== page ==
Navigating cognition: Spatial codes for human thinking

See allHide authors and affiliations

Science  09 Nov 2018:
Vol. 362, Issue 6415, eaat6766
DOI: 10.1126/science.aat6766

eLetters is an online forum for ongoing peer review. Submission of eLetters are open to all. eLetters are not edited, proofread, or indexed.  Please read our Terms of Service before submitting your own eLetter.

Compose eLetter

Plain text

  • Plain text
    No HTML tags allowed.
  • Web page addresses and e-mail addresses turn into links automatically.
  • Lines and paragraphs break automatically.
Author Information
First or given name, e.g. 'Peter'.
Your last, or family, name, e.g. 'MacMoody'.
Your email address, e.g.
Your role and/or occupation, e.g. 'Orthopedic Surgeon'.
Your organization or institution (if applicable), e.g. 'Royal Free Hospital'.
Statement of Competing Interests

This question is for testing whether or not you are a human visitor and to prevent automated spam submissions.

Vertical Tabs

    • Arturo Tozzi, Adjunct Assistant Professor, University of North Texas

    It has been stated that "a founding principle in science is the ability to falsify your theory". This logical, Popperian tenet, dating back to the first half of the 20th Century, has been fully discarded, in particular by Lakatos, and then by Sokal, Bartley III, and so on.
    A scientific theory does not need to be falsifiable, rather simply requires experimentally testable, quantifiable previsions that must be treated with statistic methods to evaluate their probability.
    To give an example related to the scientific (not philosophical!) theory of the multidimensional brain, the "geometric codes that map information domains" can be tested by looking at the required hidden symmetries, possibly endowed in the real neurodata provided by currently-available techniques, such as EEG, fMRI.

    Competing Interests: None declared.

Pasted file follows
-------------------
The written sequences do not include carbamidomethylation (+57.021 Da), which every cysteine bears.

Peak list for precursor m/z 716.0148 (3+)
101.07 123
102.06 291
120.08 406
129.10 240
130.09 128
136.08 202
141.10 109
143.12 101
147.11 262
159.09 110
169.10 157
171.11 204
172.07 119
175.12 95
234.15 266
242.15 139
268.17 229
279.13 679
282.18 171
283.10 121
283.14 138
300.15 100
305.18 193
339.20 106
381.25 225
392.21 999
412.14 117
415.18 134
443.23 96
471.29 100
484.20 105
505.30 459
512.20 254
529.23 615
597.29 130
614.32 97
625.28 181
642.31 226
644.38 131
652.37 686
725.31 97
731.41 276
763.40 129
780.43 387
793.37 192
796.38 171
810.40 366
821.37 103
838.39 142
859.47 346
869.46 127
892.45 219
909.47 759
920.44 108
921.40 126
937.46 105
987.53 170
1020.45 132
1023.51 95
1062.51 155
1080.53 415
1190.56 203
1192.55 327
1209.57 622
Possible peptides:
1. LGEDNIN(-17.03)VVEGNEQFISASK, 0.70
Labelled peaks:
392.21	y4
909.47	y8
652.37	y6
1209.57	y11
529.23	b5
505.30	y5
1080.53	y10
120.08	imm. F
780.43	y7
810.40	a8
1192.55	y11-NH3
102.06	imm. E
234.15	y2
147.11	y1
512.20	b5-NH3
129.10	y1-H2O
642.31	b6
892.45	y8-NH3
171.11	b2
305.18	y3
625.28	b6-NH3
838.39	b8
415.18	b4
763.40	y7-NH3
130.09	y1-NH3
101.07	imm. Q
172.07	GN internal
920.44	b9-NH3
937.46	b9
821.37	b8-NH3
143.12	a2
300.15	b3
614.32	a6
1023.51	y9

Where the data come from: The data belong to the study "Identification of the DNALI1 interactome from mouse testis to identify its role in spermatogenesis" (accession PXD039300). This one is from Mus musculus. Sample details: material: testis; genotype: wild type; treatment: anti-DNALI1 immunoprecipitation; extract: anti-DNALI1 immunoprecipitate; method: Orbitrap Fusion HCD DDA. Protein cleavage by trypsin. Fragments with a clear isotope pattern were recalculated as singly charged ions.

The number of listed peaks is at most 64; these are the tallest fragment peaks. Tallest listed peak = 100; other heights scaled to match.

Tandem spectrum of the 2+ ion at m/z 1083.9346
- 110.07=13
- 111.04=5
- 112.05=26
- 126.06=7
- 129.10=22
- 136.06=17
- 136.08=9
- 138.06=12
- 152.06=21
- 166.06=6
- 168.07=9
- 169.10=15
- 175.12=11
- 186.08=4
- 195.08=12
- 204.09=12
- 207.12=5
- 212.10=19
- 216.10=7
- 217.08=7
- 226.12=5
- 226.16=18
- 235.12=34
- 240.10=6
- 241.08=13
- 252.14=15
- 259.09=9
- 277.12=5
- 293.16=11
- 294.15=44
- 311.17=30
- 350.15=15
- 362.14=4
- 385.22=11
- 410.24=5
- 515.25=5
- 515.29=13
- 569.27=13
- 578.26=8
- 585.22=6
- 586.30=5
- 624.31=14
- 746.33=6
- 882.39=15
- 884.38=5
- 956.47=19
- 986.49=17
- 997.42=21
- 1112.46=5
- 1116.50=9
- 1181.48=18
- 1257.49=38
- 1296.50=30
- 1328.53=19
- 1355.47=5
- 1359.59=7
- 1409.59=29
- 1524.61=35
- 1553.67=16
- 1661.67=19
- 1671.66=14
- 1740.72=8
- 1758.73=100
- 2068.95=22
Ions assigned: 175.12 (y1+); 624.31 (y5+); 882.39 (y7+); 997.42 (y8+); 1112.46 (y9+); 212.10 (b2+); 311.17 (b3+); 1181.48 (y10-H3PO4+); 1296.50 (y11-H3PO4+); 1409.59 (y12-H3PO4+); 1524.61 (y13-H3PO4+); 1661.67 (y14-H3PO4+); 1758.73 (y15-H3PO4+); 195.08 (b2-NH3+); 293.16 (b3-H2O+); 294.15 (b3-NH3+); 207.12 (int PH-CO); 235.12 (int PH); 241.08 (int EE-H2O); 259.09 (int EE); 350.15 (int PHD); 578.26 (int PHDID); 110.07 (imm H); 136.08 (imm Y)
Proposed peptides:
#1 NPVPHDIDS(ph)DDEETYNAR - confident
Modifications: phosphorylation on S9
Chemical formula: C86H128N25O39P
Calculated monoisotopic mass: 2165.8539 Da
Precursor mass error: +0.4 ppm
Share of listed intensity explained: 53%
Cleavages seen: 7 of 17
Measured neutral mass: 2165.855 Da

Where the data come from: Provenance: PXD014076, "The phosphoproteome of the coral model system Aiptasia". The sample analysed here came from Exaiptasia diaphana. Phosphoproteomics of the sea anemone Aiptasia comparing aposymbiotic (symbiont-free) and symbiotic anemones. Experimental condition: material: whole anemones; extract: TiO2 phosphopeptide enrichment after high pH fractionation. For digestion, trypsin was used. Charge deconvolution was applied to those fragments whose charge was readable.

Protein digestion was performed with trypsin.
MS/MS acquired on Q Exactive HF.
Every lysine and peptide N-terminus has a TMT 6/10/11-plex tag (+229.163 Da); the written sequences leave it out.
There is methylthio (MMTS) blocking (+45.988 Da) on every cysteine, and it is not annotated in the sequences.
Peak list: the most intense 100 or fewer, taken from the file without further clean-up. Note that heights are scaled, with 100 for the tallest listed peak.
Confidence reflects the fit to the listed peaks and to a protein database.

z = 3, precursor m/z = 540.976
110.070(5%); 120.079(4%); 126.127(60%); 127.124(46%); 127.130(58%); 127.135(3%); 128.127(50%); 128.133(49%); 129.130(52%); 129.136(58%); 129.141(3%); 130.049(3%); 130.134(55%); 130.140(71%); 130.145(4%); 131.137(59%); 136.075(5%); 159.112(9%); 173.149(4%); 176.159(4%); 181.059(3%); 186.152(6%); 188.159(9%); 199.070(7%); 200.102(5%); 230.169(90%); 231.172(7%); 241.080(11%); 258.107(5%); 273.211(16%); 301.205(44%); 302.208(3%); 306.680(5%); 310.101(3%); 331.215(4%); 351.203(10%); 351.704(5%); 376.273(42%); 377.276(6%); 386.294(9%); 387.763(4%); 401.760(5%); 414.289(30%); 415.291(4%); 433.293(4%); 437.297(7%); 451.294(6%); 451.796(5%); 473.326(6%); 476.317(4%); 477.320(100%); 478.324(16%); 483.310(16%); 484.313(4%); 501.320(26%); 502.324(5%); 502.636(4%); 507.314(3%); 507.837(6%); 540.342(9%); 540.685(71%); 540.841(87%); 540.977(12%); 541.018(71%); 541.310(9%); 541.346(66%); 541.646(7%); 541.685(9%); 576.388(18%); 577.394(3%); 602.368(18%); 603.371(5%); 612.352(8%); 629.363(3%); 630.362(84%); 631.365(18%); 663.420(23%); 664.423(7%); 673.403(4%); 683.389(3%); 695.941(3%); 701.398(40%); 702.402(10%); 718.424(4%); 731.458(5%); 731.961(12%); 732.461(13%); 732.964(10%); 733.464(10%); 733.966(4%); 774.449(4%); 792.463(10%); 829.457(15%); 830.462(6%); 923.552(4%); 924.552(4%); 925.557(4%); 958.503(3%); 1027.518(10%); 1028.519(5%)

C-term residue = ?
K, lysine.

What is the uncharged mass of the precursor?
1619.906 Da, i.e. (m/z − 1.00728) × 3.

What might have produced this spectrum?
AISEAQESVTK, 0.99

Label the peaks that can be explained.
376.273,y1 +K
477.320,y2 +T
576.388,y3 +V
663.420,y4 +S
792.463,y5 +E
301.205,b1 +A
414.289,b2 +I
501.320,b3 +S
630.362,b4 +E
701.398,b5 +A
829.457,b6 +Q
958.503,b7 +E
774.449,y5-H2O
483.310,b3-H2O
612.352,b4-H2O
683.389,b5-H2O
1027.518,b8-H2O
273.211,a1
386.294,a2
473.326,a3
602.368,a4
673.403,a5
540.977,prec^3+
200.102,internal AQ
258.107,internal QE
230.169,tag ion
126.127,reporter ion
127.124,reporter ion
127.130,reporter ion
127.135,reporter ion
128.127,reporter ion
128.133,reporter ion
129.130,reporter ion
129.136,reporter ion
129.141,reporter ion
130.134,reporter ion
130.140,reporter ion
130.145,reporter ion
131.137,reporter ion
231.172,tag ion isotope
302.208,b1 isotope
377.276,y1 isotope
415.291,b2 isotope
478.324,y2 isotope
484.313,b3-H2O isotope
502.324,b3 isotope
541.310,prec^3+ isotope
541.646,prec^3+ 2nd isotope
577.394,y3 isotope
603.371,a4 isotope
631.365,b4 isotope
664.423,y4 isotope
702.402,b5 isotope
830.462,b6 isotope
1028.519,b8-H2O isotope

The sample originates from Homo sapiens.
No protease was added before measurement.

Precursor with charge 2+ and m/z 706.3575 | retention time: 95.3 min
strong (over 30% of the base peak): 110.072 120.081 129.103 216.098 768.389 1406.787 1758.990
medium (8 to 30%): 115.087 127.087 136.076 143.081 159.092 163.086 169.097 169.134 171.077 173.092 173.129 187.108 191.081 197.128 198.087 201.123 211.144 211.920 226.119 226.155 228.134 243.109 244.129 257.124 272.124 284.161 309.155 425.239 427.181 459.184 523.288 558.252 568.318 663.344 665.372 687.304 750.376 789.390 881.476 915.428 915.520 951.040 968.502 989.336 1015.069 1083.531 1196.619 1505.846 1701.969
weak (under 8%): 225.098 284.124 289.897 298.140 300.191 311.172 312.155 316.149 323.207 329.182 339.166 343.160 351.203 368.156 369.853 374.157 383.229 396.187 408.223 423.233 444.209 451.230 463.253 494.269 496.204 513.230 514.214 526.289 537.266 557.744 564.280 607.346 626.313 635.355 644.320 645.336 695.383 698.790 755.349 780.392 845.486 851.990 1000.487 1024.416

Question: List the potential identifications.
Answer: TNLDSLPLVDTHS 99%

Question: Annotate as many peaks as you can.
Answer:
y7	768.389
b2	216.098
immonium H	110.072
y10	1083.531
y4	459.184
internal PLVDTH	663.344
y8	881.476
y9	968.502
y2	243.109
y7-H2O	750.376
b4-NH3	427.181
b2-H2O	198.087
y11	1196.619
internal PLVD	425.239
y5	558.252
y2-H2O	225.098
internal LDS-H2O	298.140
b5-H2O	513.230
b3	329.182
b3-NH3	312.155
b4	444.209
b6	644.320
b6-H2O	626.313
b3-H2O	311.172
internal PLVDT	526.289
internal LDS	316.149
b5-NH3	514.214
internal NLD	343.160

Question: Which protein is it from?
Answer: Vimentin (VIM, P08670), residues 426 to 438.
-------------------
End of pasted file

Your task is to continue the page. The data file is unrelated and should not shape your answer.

• RE: philisophical theories of brain function

    A founding principle in science is the ability to falsify your theory. After reading the article, I am left wondering, how could you falsify "geometric codes that map information domains"? If a clear experimental design to falsify the theory does not exist, then the theory does not stand up to the rigors of science.

    Competing Interests: None declared.
  • RE: "how a continuous code can be extended to map additional dimensions?"
    • Arturo Tozzi, Adjunct Assistant Professor, University of North Texas

    In this intriguing paper, the Authors define a concept as "a set of CONVEX (i.e., positive curvature) regions of similar stimuli". Such regions might also display other types of curvatures, such as CONCAVE ones. Indeed, several studies point towards many biological and physical dynamics taking place in negative-curvature phase spaces: this is because trajectories on hyperbolic manifolds allow a more manageable treatment of many of the required equations, such as, e.g., the Fokker-Plank ones. Further, parallel transport from Euclidean spaces to concave manifold allows the assessment of nervous multidimensional dynamics in terms of symmetry breaks, and the latter, i.e., a successful approach borrewed from physics, would be very useful in the description and categorization of higher-dimensional manifolds.
    Linked to the issue of the multidimensional brain and nervous symmetries, stands the fundamental question raised by the Authors: "how a continuous code can be extended to map additional dimensions"?
    In order to answer, the "evidence of topological representations of spaces in rodents and humans" paves the way to the use of an algebraic topological tool, i.e., the Borsuk-Ulam theorem: provided a function is continuous (in this case, "spatially specific cells provide a continuous code"), a single feature in one dimension (say, a sports car) maps to two features with matching description in a dimension higher (two sports c...

    Show More
    Competing Interests: None declared.

Stay Connected to Science

Navigate This Article